Growth releases of individuals that survive disturbances are important compensatory response mechanisms that contribute to ecological resilience. However, the role of fine-scale spatial heterogeneity in shaping compensatory growth responses is poorly understood for many broad-scale disturbances.
We quantified how fine-scale spatial structure affects individual and aggregate tree growth leading up to and following a severe mountain pine beetle (MPB; Dendroctonus ponderosae) outbreak. We asked: (1) How does individual tree growth vary with tree- and neighborhood-scale characteristics? (2) How do within-stand aggregate growth and overstory recruitment vary with neighborhood-scale characteristics?
We used a spatially explicit long-term monitoring dataset of a subalpine lodgepole pine (Pinus contorta var. latifolia) forest (in Colorado, USA) in which every tree ≥ 5 cm diameter was measured and mapped prior to (1989, 2004) and following (2018) a severe MPB outbreak (2003–2011). We used spatial regression to characterize drivers of growth.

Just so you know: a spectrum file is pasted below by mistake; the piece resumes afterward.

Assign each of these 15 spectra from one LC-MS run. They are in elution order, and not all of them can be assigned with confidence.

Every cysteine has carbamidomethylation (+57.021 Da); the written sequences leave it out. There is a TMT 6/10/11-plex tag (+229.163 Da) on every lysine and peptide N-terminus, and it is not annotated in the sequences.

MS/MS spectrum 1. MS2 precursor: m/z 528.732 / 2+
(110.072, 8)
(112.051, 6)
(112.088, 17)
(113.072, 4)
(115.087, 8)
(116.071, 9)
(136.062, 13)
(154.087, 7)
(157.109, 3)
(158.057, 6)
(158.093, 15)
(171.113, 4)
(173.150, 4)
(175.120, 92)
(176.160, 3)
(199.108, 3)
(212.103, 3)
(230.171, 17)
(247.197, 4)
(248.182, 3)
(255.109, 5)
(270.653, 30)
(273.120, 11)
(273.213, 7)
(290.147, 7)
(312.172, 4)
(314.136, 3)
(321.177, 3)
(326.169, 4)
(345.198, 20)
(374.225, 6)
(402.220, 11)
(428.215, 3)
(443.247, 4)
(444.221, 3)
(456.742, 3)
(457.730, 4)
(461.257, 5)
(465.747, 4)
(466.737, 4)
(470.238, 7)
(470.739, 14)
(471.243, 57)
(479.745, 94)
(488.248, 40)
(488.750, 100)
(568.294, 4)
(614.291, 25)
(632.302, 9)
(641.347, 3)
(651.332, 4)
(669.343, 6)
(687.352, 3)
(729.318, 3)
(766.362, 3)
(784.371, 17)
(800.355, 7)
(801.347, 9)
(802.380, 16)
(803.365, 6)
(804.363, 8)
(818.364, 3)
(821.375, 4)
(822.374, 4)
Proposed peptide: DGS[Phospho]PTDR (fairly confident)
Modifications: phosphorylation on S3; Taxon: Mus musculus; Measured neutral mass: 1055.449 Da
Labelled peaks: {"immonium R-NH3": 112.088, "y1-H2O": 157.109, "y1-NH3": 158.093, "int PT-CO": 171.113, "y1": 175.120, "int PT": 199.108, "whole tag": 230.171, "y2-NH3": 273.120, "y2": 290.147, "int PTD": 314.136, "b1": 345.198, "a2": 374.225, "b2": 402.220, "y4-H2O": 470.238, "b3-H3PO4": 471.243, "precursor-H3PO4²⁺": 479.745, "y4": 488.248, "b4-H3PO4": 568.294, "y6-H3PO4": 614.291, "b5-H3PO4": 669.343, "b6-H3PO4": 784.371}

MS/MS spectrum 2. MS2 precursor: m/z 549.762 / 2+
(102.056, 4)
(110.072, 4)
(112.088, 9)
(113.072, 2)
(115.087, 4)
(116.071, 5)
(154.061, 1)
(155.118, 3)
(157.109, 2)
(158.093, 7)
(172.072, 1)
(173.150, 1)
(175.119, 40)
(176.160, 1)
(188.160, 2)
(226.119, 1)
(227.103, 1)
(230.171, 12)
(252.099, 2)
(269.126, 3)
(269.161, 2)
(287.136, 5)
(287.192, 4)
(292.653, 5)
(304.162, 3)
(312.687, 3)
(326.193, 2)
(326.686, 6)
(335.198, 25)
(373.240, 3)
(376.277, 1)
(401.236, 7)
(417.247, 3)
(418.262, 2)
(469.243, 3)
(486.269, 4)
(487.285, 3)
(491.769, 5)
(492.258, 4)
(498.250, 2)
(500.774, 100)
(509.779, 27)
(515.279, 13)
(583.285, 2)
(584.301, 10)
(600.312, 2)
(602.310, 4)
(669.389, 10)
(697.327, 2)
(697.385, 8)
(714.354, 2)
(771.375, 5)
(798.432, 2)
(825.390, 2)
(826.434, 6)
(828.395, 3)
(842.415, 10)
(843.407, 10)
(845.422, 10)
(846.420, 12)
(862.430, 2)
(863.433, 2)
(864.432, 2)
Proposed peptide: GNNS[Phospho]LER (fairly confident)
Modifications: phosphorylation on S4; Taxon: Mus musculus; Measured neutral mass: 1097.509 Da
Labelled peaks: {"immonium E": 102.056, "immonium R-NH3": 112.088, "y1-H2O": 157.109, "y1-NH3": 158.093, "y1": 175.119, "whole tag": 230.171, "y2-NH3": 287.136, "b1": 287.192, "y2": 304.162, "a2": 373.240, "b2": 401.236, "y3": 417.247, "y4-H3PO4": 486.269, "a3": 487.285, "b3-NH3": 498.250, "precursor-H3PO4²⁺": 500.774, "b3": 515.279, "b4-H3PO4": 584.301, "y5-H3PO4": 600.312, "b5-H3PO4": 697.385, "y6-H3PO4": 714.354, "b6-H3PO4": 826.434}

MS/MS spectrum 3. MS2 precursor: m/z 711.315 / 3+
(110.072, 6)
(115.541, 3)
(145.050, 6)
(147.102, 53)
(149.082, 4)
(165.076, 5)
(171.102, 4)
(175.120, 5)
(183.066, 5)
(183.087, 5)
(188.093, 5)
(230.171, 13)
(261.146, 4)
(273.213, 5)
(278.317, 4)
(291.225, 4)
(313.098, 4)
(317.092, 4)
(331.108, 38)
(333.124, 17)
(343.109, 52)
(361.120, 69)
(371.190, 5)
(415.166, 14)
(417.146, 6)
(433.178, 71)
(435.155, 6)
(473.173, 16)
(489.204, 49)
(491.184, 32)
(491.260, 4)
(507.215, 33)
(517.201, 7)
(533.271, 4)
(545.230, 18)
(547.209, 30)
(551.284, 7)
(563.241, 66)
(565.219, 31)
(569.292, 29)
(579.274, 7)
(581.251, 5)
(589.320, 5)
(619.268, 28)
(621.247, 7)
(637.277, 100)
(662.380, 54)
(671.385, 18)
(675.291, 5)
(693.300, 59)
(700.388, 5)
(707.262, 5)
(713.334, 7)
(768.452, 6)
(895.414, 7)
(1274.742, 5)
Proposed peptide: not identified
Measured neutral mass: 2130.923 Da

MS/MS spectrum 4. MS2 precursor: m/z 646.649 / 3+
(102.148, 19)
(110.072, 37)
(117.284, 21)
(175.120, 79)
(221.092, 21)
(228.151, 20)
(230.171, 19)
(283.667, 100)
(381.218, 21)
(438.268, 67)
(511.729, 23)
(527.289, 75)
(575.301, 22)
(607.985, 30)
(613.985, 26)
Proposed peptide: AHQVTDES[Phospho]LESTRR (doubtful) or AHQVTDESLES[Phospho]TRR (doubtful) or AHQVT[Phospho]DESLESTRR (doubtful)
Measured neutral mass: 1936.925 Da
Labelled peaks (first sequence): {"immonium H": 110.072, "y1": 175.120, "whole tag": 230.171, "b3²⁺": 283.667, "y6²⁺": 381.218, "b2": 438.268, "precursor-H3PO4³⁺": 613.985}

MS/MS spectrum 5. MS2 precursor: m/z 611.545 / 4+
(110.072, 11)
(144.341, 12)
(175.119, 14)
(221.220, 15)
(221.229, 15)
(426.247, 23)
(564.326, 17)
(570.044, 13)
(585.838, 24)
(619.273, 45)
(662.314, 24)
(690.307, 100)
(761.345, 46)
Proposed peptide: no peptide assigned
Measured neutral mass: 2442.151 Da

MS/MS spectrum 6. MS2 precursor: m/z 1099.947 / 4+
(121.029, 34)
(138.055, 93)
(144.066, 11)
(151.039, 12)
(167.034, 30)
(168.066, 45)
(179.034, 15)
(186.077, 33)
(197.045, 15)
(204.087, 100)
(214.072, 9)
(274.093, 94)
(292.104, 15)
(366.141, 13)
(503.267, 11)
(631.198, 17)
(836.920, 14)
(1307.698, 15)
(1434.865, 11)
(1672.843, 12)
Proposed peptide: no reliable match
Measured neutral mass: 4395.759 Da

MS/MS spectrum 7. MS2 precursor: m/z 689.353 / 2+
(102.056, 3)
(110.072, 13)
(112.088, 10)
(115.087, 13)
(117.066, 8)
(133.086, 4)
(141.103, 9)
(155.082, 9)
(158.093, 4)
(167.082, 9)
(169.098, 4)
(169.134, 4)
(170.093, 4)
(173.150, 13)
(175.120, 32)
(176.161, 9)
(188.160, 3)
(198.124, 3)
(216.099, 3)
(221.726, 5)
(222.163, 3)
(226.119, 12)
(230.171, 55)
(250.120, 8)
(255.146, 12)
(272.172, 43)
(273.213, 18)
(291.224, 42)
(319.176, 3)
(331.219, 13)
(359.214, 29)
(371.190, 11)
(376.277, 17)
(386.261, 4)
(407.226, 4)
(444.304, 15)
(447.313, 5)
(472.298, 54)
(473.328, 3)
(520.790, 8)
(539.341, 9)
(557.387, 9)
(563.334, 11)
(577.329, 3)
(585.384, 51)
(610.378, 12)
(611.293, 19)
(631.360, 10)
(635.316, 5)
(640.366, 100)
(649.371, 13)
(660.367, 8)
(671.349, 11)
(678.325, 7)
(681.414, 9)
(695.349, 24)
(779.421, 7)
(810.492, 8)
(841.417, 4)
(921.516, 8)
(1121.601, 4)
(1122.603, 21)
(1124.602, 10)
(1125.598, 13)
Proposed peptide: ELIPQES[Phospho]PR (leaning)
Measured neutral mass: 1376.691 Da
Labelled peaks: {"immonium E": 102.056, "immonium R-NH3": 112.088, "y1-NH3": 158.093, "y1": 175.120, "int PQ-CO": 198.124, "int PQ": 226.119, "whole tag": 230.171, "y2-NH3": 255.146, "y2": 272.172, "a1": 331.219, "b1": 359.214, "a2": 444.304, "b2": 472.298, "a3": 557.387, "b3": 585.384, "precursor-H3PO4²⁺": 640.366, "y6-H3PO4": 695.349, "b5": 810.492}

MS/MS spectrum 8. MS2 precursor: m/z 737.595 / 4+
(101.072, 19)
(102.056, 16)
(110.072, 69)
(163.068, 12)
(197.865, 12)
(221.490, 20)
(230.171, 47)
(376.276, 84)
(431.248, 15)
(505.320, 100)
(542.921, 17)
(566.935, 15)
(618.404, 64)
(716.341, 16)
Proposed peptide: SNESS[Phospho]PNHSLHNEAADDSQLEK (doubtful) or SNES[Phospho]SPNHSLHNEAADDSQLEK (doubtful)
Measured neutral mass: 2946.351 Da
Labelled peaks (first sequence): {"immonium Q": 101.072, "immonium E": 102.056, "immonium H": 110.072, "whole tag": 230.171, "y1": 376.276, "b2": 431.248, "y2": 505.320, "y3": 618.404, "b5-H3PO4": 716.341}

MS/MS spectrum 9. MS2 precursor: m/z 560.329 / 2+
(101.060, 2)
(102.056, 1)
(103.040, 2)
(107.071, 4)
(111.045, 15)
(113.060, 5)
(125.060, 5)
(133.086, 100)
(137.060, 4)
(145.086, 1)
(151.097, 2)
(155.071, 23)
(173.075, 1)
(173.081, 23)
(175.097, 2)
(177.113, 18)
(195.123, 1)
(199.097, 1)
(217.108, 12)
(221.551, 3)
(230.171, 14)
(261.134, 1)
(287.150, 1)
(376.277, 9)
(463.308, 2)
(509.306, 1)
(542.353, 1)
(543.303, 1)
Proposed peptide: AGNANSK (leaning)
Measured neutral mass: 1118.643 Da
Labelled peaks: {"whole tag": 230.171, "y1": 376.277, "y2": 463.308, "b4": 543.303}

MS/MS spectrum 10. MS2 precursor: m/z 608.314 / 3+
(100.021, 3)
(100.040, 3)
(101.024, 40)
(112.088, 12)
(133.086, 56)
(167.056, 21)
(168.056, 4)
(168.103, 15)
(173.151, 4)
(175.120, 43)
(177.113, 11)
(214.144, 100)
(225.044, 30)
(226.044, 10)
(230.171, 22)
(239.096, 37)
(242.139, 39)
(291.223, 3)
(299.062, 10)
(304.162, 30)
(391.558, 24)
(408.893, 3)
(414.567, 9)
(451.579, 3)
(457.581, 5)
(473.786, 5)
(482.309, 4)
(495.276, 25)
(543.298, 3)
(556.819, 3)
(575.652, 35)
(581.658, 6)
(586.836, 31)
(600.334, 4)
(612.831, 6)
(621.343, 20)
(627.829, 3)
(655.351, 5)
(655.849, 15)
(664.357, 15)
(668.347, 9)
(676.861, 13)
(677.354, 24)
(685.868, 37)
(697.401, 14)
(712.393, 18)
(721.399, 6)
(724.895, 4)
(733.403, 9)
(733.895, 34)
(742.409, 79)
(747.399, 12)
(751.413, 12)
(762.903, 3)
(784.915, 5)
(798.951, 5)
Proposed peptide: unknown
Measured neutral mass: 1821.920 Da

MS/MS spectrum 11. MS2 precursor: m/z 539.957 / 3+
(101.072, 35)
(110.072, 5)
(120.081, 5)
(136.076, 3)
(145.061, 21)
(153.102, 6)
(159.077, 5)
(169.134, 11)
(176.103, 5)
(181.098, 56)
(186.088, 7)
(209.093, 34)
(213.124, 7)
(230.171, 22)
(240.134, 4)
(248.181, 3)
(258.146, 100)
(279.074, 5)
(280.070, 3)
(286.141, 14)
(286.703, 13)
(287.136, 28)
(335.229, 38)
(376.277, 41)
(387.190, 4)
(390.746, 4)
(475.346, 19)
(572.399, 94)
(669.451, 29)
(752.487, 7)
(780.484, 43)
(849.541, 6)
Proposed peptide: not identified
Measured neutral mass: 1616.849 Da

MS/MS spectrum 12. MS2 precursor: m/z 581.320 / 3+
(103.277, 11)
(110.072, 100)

Overall, we found strong evidence for post-outbreak compensatory responses across spatial scales. Neighborhood characteristics shaped both individual and aggregate growth, with the magnitude of growth strongly mediated by pre-outbreak neighborhood structure and neighborhood mortality. Variation in tree-scale growth, combined with the spatial arrangement of surviving trees, resulted in highly variable emergent patterns of aggregate growth and recruitment.
Our findings highlight the importance of fine-scale landscape configuration in shaping forest resilience. Quantifying compensatory responses in a spatially explicit framework at different scales is critical for modeling post-disturbance forest dynamics, which is increasingly important as climate warms and forest disturbance regimes change.